Selling AIDS: Wiretap Mag On HIV Prevention Messaging

I am Gay StayI recently met the author of this new piece on Wiretap Magazine called “Selling Ourselves: Questioning HIV Prevention Campaigns,” Kirk Grisham, through mutual friends and he’s a kindred spirit in trying to really push against all of the assumed narratives about “men who have sex with men,” and notions of “community” and “risk” in HIV prevention work. Let’s hope we get into Mailman, Kirk! LOL!

I have gotten into debates on this very blog about the meaning and efficacy of social marketing campaigns. While not perfect, and alone will not end the epidemic, I think they can be effective in breaking social norms, especially when they speak to people as having agency, value, and break certain silences and social taboos. In short: They get people talking and thinking.

Conversely, social marketing campaigns can also be stigmatizing, blaming, and as Grisham says in the article:

City agencies, private firms and the populations themselves share blame for producing these messages, which begs the question: Do we know what’s good for us? Are we simply propagating the same stigma, homophobia and racism vis-à-vis mainstream society through marketing, as seen in the Homoboy campaign?

Do these negative, racist and stigma-filled homophobic messages sell? Would positive messages work any better? Can one sell liberation?

He names some of the most problematic campaigns to come out in recent years, including “Don’t Be a Bitch. Wear A Condom.” The response he gets from Better World Advertising Exec Les Pappas (who I worked with on the WeArePartof capaign)” basically says to Grisham that the message tested well in focus groups.


Where are your politics? When I was at New York State Black Gay Network and we did the campaign with Better World, we were very clear that we did not want to do some tacky stigmatizing campaign that talked down to Black gay men. The campaign we ended up with was taken to focus groups, but our values and politics shaped it from jump. This Don’t Be a Bitch message probably would test in the current social context where Black folks are running around talking about “Man Up” and “No Homo.” Does that make it right? Is it the goal of social marketing campaigns, as they pertain to public health interventions, just to mimick what else is already out there in the world? Or to actually know that what you’re doing isn’t doing more damage than it will acutally do any good? What are the measurements of success?

Very little reporting happens that questions the more subtle forms or racism and homopbobia that happen in do-gooder public relations campaigns. Thanks for continuing a conversation, Kirk.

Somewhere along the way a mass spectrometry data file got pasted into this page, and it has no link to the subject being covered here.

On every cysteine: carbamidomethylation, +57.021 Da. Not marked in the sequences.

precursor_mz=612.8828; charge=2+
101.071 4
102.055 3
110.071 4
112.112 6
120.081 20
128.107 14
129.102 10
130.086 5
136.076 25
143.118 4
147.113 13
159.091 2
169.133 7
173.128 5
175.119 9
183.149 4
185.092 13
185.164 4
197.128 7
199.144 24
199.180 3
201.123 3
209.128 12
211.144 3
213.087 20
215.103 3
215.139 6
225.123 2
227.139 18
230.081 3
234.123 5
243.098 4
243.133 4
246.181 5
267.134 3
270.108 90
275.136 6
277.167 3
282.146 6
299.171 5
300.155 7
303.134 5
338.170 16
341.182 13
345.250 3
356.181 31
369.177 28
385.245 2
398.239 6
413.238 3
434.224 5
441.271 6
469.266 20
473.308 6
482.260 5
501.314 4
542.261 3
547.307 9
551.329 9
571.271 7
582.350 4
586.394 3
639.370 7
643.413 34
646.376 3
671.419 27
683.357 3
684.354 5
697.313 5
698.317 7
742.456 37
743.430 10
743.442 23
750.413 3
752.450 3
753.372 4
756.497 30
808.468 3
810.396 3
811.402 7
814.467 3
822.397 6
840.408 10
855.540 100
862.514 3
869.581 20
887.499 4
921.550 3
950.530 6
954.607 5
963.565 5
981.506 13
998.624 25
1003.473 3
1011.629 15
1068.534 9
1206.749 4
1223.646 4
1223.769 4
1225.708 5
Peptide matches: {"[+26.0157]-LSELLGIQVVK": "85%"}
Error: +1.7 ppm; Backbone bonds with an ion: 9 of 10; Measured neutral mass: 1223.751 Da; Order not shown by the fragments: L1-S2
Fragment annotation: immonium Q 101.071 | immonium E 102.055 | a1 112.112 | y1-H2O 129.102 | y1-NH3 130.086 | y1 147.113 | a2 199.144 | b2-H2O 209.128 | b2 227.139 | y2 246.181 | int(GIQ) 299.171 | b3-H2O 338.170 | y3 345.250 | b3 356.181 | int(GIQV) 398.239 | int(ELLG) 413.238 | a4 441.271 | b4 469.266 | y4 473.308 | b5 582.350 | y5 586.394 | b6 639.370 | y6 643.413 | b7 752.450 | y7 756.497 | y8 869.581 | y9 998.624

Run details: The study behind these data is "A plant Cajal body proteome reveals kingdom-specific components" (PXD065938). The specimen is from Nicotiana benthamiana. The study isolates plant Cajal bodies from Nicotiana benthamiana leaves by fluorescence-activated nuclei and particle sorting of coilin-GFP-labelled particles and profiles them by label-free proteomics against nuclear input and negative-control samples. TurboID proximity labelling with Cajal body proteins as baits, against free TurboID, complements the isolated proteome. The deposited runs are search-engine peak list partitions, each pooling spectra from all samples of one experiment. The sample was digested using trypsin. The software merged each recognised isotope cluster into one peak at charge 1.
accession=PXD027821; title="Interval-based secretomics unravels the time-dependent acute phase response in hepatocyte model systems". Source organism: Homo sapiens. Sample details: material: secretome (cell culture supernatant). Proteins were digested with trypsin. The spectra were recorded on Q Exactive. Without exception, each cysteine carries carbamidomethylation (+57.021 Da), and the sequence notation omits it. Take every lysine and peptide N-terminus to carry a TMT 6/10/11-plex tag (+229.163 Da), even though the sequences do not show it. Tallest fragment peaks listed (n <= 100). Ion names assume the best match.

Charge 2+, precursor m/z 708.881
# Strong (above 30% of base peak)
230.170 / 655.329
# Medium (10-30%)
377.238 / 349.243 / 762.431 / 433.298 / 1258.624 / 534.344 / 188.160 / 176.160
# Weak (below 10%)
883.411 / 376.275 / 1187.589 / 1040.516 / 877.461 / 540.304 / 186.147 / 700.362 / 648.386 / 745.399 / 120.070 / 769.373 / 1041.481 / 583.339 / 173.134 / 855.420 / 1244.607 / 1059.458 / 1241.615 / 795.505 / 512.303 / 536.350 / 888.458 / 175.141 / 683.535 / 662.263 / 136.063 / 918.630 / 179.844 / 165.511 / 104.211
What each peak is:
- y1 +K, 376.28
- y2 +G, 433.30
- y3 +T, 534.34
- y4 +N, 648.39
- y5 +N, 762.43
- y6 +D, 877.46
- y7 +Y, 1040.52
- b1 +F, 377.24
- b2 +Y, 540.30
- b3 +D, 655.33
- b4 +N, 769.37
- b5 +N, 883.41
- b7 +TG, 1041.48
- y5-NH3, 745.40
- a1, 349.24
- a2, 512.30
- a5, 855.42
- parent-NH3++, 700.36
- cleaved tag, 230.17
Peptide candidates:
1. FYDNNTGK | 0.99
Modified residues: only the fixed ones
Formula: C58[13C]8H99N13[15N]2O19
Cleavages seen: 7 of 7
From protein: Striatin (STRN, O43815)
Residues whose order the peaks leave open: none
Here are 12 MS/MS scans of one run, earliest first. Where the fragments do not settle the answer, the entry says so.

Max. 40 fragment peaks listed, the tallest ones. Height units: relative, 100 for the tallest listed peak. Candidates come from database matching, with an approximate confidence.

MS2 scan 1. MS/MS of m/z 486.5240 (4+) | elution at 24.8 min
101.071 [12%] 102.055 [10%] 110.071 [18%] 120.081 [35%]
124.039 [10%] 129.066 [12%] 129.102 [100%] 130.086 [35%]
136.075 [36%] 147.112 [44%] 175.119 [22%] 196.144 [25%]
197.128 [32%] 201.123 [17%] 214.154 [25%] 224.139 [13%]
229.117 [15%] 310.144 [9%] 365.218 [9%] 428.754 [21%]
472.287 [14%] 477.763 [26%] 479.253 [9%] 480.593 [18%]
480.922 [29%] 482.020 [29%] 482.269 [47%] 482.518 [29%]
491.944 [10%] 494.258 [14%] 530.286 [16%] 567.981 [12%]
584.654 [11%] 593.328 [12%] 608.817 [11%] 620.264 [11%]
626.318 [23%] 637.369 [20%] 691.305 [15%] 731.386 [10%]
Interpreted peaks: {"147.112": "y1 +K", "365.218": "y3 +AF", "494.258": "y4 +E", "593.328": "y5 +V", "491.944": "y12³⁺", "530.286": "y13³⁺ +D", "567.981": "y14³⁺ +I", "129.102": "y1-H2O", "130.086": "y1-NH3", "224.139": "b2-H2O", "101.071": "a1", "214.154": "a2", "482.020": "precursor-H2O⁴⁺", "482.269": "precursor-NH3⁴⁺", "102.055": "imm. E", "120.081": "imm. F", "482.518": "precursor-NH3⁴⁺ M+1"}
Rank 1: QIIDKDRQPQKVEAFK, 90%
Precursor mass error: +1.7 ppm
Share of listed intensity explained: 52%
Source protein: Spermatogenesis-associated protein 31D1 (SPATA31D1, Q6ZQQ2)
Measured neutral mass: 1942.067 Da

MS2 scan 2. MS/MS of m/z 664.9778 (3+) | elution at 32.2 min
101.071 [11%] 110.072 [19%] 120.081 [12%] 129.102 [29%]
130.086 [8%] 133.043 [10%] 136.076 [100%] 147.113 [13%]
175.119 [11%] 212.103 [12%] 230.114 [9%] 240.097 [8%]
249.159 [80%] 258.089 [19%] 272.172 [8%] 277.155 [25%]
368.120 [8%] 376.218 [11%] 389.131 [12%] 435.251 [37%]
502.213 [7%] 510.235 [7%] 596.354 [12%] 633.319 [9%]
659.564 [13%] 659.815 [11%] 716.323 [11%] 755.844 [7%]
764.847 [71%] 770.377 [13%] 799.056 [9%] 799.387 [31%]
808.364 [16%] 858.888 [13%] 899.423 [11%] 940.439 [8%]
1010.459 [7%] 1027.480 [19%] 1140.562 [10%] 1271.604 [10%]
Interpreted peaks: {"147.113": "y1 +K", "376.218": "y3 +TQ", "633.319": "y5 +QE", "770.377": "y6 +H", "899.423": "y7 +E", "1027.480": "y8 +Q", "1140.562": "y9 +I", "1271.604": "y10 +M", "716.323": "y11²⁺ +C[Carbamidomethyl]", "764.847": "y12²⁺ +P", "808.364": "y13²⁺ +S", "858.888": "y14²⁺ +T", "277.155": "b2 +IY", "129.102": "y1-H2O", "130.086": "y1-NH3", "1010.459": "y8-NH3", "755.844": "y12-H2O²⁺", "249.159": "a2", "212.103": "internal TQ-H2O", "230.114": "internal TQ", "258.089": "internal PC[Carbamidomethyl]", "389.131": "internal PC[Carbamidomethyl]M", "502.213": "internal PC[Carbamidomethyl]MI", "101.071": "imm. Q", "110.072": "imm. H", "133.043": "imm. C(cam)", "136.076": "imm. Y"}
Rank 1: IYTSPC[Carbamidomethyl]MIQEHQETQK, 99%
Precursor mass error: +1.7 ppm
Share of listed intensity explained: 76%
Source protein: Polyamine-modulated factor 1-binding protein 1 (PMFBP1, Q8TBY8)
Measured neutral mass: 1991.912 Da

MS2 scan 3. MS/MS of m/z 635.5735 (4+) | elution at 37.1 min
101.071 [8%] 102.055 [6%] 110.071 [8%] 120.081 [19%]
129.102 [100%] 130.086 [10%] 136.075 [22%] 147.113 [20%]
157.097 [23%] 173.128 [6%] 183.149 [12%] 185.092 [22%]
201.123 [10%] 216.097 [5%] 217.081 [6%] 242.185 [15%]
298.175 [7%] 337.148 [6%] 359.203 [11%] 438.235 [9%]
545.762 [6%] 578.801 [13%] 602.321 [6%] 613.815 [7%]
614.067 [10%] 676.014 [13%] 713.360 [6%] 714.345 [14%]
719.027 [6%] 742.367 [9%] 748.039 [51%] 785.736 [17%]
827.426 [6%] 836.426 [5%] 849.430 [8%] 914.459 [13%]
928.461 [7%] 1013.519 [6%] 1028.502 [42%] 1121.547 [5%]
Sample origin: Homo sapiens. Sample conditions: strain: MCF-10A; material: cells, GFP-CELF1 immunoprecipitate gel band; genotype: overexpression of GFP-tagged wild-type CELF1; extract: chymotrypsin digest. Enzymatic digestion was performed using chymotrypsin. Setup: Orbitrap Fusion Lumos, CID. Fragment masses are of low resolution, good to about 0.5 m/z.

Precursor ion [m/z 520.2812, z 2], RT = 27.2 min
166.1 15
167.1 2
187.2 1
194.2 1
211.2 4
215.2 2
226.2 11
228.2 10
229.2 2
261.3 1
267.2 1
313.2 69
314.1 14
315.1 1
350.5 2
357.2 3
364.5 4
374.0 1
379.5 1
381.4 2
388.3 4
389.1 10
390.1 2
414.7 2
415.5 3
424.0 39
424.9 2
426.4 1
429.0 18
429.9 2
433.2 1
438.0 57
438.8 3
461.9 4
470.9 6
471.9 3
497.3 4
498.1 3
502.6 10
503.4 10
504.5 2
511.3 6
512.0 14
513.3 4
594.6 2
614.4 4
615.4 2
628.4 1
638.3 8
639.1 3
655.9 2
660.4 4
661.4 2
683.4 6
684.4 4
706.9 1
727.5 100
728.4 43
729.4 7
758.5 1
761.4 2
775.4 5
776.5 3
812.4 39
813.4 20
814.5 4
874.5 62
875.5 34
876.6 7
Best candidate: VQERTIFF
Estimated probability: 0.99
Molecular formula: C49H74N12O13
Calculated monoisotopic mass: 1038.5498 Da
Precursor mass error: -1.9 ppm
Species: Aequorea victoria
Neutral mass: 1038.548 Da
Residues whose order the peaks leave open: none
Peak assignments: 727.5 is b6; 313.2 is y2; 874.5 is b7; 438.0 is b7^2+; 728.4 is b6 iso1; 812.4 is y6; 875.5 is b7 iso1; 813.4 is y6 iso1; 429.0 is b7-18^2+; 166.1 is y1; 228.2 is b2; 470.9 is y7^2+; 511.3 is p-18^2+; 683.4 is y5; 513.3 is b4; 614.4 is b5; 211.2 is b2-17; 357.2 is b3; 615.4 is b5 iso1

4 thoughts on “Selling AIDS: Wiretap Mag On HIV Prevention Messaging

  1. That’s wassup Kenyon!

    I love that we are able to continue the dialogue. This is really important, and we will only go somewhere with this if we keep talking and keep pressing ourselves as you said, to challenge what we think about sex, gender, race and how that relates to “community.”

    Something I flirted with in the article was this idea about knowing what our goals are. I think if young men and women who participate in the working groups to produce these ads, and more importantly the people who don’t but see them, thought about what our goals were for HIV/AIDS prevention, we would create campaigns and policy that combated HIV/AIDS vis-a-vis larger systemic problems, like racism, homophobia, and stigma (to name a few.)

    However, often those goals are not really thought out, and we loose sight of radical change when we focus on condoms and testing. These narratives serve to maintain systemic inequality, and being critical of them is the first step, and that sometimes means realizing that they are more prevalent in our society, and affect us in complex ways that we have not always considered.

    Keep it up, and thank you.

    I hope we get into Mailman too! 🙂

  2. this is an interesting take on an old issue – ie marginalizing messages in media and media campaigns. I’m going to be keeping my eyes a little more open to “from the community” PSAs and marketing campaigns from now on. I’m off to read “selling ourselves” and see if it is something for my queer media course next Spring

  3. Hey Kenyon – thank you for this post! I think we’ve had similar discourse re: messaging and imagery that is counterintuitive and certainly counterproductive to efforts to re-think hypermasculinity, sexism and heterosexism. Since the we are part of you campaign released i’ve seen a plethora of social marketing aimed at oversimplifying the complex and often sensitive issues related to male and black male roles in society, family, communty and relationships.
    I think the issue of social marketing and our community re: HIV demands increased dialogue among power players (agencies and groups w/ marketing budgets) to find common ground – I am sick and tired of get tested campaigns and pseudo-homoerotic get tested campaigns and str8 get tested campaigns.

    at any rate,

    all the best!

    A. R. Morgan

  4. Pingback: on the death of us | What's that you said?

Leave a Reply

Please log in using one of these methods to post your comment: Logo

You are commenting using your account. Log Out /  Change )

Google photo

You are commenting using your Google account. Log Out /  Change )

Twitter picture

You are commenting using your Twitter account. Log Out /  Change )

Facebook photo

You are commenting using your Facebook account. Log Out /  Change )

Connecting to %s